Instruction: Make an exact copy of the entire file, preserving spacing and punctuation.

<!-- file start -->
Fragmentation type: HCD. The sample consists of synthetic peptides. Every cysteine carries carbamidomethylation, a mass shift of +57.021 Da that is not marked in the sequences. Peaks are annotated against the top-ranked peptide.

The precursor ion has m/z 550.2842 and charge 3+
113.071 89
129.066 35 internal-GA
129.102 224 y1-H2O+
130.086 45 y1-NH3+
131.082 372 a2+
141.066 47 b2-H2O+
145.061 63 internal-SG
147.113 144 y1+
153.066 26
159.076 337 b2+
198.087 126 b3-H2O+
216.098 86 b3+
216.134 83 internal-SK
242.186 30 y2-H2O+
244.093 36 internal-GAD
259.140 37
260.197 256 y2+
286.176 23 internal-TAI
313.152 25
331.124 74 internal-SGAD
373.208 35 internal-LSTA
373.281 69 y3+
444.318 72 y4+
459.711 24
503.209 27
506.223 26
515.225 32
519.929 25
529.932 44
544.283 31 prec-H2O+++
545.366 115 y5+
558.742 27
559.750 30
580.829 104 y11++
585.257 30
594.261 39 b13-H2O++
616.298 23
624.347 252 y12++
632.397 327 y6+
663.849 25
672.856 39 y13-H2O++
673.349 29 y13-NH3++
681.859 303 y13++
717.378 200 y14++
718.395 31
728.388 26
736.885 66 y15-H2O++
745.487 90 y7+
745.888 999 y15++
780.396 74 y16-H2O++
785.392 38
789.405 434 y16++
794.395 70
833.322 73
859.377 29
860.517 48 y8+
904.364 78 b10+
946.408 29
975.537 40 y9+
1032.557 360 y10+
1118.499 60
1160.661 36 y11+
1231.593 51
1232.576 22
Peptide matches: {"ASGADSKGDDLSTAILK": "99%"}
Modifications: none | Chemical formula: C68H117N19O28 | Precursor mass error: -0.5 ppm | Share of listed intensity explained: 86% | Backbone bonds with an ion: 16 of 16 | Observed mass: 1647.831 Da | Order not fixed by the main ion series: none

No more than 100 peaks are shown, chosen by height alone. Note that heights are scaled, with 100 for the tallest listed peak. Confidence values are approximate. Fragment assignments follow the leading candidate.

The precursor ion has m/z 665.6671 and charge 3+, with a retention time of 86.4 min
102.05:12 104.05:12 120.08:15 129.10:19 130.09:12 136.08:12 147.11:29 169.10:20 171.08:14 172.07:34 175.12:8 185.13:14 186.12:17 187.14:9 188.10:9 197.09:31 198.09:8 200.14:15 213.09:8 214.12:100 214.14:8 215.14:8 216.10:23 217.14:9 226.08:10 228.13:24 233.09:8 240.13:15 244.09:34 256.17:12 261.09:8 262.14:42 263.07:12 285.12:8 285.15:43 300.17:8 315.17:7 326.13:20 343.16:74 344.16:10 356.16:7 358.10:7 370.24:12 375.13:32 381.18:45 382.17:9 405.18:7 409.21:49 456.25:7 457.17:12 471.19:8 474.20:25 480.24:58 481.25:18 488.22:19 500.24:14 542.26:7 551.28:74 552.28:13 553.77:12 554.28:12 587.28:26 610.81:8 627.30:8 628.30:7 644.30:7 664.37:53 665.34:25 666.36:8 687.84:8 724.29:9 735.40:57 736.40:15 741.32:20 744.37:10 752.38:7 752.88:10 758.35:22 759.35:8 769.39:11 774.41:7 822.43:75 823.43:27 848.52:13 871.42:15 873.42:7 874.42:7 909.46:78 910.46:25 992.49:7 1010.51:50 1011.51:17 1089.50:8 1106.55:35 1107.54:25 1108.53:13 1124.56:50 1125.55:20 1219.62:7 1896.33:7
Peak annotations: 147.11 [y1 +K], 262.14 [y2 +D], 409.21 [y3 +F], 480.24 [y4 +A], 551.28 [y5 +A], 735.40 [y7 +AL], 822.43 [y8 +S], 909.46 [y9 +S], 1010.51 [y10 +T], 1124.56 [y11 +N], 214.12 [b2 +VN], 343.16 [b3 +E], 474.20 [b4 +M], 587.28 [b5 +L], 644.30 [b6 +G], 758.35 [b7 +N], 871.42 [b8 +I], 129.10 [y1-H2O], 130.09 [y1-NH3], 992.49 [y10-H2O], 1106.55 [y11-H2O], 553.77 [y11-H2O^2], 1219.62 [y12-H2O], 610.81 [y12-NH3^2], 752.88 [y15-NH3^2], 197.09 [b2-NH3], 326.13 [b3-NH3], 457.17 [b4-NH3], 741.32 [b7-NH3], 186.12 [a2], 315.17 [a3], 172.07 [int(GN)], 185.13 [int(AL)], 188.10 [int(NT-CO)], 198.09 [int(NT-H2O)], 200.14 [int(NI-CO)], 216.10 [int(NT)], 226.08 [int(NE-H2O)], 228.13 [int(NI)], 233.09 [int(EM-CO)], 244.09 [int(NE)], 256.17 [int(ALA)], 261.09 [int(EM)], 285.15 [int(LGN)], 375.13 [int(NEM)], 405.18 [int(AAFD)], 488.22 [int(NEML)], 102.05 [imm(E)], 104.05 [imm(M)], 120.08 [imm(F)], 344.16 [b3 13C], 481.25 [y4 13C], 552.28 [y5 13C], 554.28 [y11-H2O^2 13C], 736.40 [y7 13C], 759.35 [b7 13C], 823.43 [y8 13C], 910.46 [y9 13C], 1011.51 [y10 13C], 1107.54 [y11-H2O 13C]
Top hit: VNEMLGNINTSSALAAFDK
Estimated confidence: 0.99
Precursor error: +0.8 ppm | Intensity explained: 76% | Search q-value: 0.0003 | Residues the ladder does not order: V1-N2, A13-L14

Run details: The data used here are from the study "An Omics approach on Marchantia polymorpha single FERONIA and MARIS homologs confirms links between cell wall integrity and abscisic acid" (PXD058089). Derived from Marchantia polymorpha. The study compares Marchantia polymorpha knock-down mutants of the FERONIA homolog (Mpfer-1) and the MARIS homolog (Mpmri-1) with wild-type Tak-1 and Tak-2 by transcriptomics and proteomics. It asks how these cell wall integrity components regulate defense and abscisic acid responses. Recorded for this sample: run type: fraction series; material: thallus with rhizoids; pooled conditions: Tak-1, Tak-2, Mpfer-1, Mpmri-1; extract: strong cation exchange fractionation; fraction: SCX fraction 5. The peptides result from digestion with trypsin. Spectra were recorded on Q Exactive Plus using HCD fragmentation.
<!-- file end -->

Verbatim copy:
Fragmentation type: HCD. The sample consists of synthetic peptides. Every cysteine carries carbamidomethylation, a mass shift of +57.021 Da that is not marked in the sequences. Peaks are annotated against the top-ranked peptide.

The precursor ion has m/z 550.2842 and charge 3+
113.071 89
129.066 35 internal-GA
129.102 224 y1-H2O+
130.086 45 y1-NH3+
131.082 372 a2+
141.066 47 b2-H2O+
145.061 63 internal-SG
147.113 144 y1+
153.066 26
159.076 337 b2+
198.087 126 b3-H2O+
216.098 86 b3+
216.134 83 internal-SK
242.186 30 y2-H2O+
244.093 36 internal-GAD
259.140 37
260.197 256 y2+
286.176 23 internal-TAI
313.152 25
331.124 74 internal-SGAD
373.208 35 internal-LSTA
373.281 69 y3+
444.318 72 y4+
459.711 24
503.209 27
506.223 26
515.225 32
519.929 25
529.932 44
544.283 31 prec-H2O+++
545.366 115 y5+
558.742 27
559.750 30
580.829 104 y11++
585.257 30
594.261 39 b13-H2O++
616.298 23
624.347 252 y12++
632.397 327 y6+
663.849 25
672.856 39 y13-H2O++
673.349 29 y13-NH3++
681.859 303 y13++
717.378 200 y14++
718.395 31
728.388 26
736.885 66 y15-H2O++
745.487 90 y7+
745.888 999 y15++
780.396 74 y16-H2O++
785.392 38
789.405 434 y16++
794.395 70
833.322 73
859.377 29
860.517 48 y8+
904.364 78 b10+
946.408 29
975.537 40 y9+
1032.557 360 y10+
1118.499 60
1160.661 36 y11+
1231.593 51
1232.576 22
Peptide matches: {"ASGADSKGDDLSTAILK": "99%"}
Modifications: none | Chemical formula: C68H117N19O28 | Precursor mass error: -0.5 ppm | Share of listed intensity explained: 86% | Backbone bonds with an ion: 16 of 16 | Observed mass: 1647.831 Da | Order not fixed by the main ion series: none

No more than 100 peaks are shown, chosen by height alone. Note that heights are scaled, with 100 for the tallest listed peak. Confidence values are approximate. Fragment assignments follow the leading candidate.

The precursor ion has m/z 665.6671 and charge 3+, with a retention time of 86.4 min
102.05:12 104.05:12 120.08:15 129.10:19 130.09:12 136.08:12 147.11:29 169.10:20 171.08:14 172.07:34 175.12:8 185.13:14 186.12:17 187.14:9 188.10:9 197.09:31 198.09:8 200.14:15 213.09:8 214.12:100 214.14:8 215.14:8 216.10:23 217.14:9 226.08:10 228.13:24 233.09:8 240.13:15 244.09:34 256.17:12 261.09:8 262.14:42 263.07:12 285.12:8 285.15:43 300.17:8 315.17:7 326.13:20 343.16:74 344.16:10 356.16:7 358.10:7 370.24:12 375.13:32 381.18:45 382.17:9 405.18:7 409.21:49 456.25:7 457.17:12 471.19:8 474.20:25 480.24:58 481.25:18 488.22:19 500.24:14 542.26:7 551.28:74 552.28:13 553.77:12 554.28:12 587.28:26 610.81:8 627.30:8 628.30:7 644.30:7 664.37:53 665.34:25 666.36:8 687.84:8 724.29:9 735.40:57 736.40:15 741.32:20 744.37:10 752.38:7 752.88:10 758.35:22 759.35:8 769.39:11 774.41:7 822.43:75 823.43:27 848.52:13 871.42:15 873.42:7 874.42:7 909.46:78 910.46:25 992.49:7 1010.51:50 1011.51:17 1089.50:8 1106.55:35 1107.54:25 1108.53:13 1124.56:50 1125.55:20 1219.62:7 1896.33:7
Peak annotations: 147.11 [y1 +K], 262.14 [y2 +D], 409.21 [y3 +F], 480.24 [y4 +A], 551.28 [y5 +A], 735.40 [y7 +AL], 822.43 [y8 +S], 909.46 [y9 +S], 1010.51 [y10 +T], 1124.56 [y11 +N], 214.12 [b2 +VN], 343.16 [b3 +E], 474.20 [b4 +M], 587.28 [b5 +L], 644.30 [b6 +G], 758.35 [b7 +N], 871.42 [b8 +I], 129.10 [y1-H2O], 130.09 [y1-NH3], 992.49 [y10-H2O], 1106.55 [y11-H2O], 553.77 [y11-H2O^2], 1219.62 [y12-H2O], 610.81 [y12-NH3^2], 752.88 [y15-NH3^2], 197.09 [b2-NH3], 326.13 [b3-NH3], 457.17 [b4-NH3], 741.32 [b7-NH3], 186.12 [a2], 315.17 [a3], 172.07 [int(GN)], 185.13 [int(AL)], 188.10 [int(NT-CO)], 198.09 [int(NT-H2O)], 200.14 [int(NI-CO)], 216.10 [int(NT)], 226.08 [int(NE-H2O)], 228.13 [int(NI)], 233.09 [int(EM-CO)], 244.09 [int(NE)], 256.17 [int(ALA)], 261.09 [int(EM)], 285.15 [int(LGN)], 375.13 [int(NEM)], 405.18 [int(AAFD)], 488.22 [int(NEML)], 102.05 [imm(E)], 104.05 [imm(M)], 120.08 [imm(F)], 344.16 [b3 13C], 481.25 [y4 13C], 552.28 [y5 13C], 554.28 [y11-H2O^2 13C], 736.40 [y7 13C], 759.35 [b7 13C], 823.43 [y8 13C], 910.46 [y9 13C], 1011.51 [y10 13C], 1107.54 [y11-H2O 13C]
Top hit: VNEMLGNINTSSALAAFDK
Estimated confidence: 0.99
Precursor error: +0.8 ppm | Intensity explained: 76% | Search q-value: 0.0003 | Residues the ladder does not order: V1-N2, A13-L14

Run details: The data used here are from the study "An Omics approach on Marchantia polymorpha single FERONIA and MARIS homologs confirms links between cell wall integrity and abscisic acid" (PXD058089). Derived from Marchantia polymorpha. The study compares Marchantia polymorpha knock-down mutants of the FERONIA homolog (Mpfer-1) and the MARIS homolog (Mpmri-1) with wild-type Tak-1 and Tak-2 by transcriptomics and proteomics. It asks how these cell wall integrity components regulate defense and abscisic acid responses. Recorded for this sample: run type: fraction series; material: thallus with rhizoids; pooled conditions: Tak-1, Tak-2, Mpfer-1, Mpmri-1; extract: strong cation exchange fractionation; fraction: SCX fraction 5. The peptides result from digestion with trypsin. Spectra were recorded on Q Exactive Plus using HCD fragmentation.